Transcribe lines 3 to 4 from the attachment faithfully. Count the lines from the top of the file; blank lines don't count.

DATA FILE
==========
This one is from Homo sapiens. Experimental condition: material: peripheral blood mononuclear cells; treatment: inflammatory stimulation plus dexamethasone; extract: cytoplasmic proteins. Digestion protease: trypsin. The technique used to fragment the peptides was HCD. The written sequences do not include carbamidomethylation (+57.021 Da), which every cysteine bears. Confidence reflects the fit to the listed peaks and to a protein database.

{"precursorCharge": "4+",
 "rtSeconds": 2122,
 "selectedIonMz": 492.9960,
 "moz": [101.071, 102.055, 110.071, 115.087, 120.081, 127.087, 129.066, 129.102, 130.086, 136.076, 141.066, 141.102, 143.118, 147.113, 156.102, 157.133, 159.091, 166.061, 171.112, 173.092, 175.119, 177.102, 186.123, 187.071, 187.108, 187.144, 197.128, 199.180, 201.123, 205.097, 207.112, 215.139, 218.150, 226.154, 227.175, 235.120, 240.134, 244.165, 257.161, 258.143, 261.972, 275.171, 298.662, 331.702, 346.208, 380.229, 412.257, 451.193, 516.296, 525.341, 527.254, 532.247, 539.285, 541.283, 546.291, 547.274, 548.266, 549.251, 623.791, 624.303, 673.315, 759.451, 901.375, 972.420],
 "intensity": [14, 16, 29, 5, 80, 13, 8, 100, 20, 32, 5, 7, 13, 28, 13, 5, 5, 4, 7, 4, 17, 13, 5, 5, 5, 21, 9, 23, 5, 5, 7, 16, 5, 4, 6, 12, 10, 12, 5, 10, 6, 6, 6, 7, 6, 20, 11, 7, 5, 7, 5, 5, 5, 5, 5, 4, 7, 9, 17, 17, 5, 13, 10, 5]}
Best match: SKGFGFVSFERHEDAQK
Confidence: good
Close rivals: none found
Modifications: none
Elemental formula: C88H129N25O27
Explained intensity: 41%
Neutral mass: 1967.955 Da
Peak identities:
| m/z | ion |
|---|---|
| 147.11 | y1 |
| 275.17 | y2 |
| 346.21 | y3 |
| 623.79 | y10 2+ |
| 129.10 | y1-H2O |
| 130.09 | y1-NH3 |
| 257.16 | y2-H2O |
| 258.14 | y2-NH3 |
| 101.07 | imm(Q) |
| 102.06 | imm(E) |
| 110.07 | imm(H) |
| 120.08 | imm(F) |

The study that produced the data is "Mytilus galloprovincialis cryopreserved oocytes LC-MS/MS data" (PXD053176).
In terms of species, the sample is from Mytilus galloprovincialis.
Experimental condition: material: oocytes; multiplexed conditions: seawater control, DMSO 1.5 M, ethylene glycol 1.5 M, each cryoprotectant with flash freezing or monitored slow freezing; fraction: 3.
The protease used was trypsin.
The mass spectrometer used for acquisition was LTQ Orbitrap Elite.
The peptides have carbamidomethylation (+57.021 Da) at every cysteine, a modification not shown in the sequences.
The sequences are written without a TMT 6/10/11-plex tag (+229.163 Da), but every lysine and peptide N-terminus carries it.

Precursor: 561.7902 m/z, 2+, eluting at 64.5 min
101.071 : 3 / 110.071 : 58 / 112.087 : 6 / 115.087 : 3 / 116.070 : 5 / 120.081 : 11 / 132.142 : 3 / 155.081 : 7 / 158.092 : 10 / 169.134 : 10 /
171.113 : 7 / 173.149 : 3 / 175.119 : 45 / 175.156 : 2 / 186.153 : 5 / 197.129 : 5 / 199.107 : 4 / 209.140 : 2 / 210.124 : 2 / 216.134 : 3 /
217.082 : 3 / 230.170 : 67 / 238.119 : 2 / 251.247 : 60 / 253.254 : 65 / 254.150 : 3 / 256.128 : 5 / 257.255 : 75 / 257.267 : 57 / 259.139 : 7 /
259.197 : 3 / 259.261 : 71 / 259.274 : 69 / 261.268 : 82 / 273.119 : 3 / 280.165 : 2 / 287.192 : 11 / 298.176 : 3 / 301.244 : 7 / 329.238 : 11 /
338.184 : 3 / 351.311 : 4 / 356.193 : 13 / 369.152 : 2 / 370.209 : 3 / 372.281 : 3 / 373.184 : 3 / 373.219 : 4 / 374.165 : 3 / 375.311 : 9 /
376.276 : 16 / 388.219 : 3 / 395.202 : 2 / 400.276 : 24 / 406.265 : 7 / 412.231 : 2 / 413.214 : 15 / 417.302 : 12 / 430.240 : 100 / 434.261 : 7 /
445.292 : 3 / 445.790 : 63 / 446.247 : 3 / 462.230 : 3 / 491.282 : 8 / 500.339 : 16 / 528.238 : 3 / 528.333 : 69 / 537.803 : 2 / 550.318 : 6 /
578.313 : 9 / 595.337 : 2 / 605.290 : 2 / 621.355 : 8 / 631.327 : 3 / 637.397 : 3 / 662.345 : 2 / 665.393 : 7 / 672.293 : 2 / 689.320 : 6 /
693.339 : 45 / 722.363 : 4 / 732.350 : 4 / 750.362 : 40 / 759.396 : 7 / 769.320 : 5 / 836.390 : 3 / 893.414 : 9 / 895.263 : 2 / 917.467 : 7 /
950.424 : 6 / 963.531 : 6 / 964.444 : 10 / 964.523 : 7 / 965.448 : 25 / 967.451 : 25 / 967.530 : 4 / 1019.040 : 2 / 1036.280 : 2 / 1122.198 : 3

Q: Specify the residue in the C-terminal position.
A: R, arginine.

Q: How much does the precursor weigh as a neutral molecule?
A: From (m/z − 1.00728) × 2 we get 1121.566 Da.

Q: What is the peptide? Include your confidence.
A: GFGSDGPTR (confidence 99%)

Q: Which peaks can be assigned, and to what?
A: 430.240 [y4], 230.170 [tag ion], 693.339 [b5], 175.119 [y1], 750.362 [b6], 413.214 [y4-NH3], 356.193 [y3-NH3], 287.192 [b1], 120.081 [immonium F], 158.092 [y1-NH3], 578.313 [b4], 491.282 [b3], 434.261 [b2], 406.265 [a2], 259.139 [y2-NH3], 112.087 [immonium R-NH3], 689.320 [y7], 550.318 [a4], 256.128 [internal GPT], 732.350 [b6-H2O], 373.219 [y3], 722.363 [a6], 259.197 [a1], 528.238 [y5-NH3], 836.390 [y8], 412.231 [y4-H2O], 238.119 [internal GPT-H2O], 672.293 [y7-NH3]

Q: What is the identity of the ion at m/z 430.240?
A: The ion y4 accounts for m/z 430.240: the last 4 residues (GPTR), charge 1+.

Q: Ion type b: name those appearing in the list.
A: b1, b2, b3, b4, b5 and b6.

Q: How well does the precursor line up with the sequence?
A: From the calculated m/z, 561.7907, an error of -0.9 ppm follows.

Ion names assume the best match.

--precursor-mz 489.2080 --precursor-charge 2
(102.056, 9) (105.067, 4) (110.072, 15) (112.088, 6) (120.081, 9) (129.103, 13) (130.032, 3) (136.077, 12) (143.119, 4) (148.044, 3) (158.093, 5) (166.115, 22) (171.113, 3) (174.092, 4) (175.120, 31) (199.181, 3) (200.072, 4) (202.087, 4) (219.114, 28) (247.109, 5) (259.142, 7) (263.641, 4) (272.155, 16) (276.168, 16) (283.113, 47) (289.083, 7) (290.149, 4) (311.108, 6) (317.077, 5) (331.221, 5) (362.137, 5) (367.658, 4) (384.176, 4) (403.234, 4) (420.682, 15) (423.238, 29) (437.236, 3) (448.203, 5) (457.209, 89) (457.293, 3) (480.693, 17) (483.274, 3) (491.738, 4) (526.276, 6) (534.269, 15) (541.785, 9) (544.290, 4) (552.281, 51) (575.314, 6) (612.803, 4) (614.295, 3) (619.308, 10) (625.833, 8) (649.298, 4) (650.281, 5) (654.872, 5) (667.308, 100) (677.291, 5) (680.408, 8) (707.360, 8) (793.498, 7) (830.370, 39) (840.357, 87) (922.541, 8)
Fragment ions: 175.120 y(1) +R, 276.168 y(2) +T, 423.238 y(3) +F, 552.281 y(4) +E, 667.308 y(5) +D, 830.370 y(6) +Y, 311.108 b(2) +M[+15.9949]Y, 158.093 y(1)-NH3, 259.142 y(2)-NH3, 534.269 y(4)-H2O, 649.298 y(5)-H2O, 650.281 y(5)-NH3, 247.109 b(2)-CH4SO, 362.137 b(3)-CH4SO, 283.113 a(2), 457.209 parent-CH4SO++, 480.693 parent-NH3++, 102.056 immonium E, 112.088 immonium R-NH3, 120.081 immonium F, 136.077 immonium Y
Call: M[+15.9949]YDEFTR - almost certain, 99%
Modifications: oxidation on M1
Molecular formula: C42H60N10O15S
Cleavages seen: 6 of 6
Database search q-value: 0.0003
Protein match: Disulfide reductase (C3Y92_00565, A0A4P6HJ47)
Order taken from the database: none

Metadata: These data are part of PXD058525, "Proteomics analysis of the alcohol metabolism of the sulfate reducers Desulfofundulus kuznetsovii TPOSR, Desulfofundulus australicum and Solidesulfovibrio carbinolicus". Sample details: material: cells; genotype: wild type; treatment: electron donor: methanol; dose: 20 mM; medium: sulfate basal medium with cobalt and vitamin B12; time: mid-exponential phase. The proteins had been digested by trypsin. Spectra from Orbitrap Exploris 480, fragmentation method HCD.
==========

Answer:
 "rtSeconds": 2122,
 "selectedIonMz": 492.9960,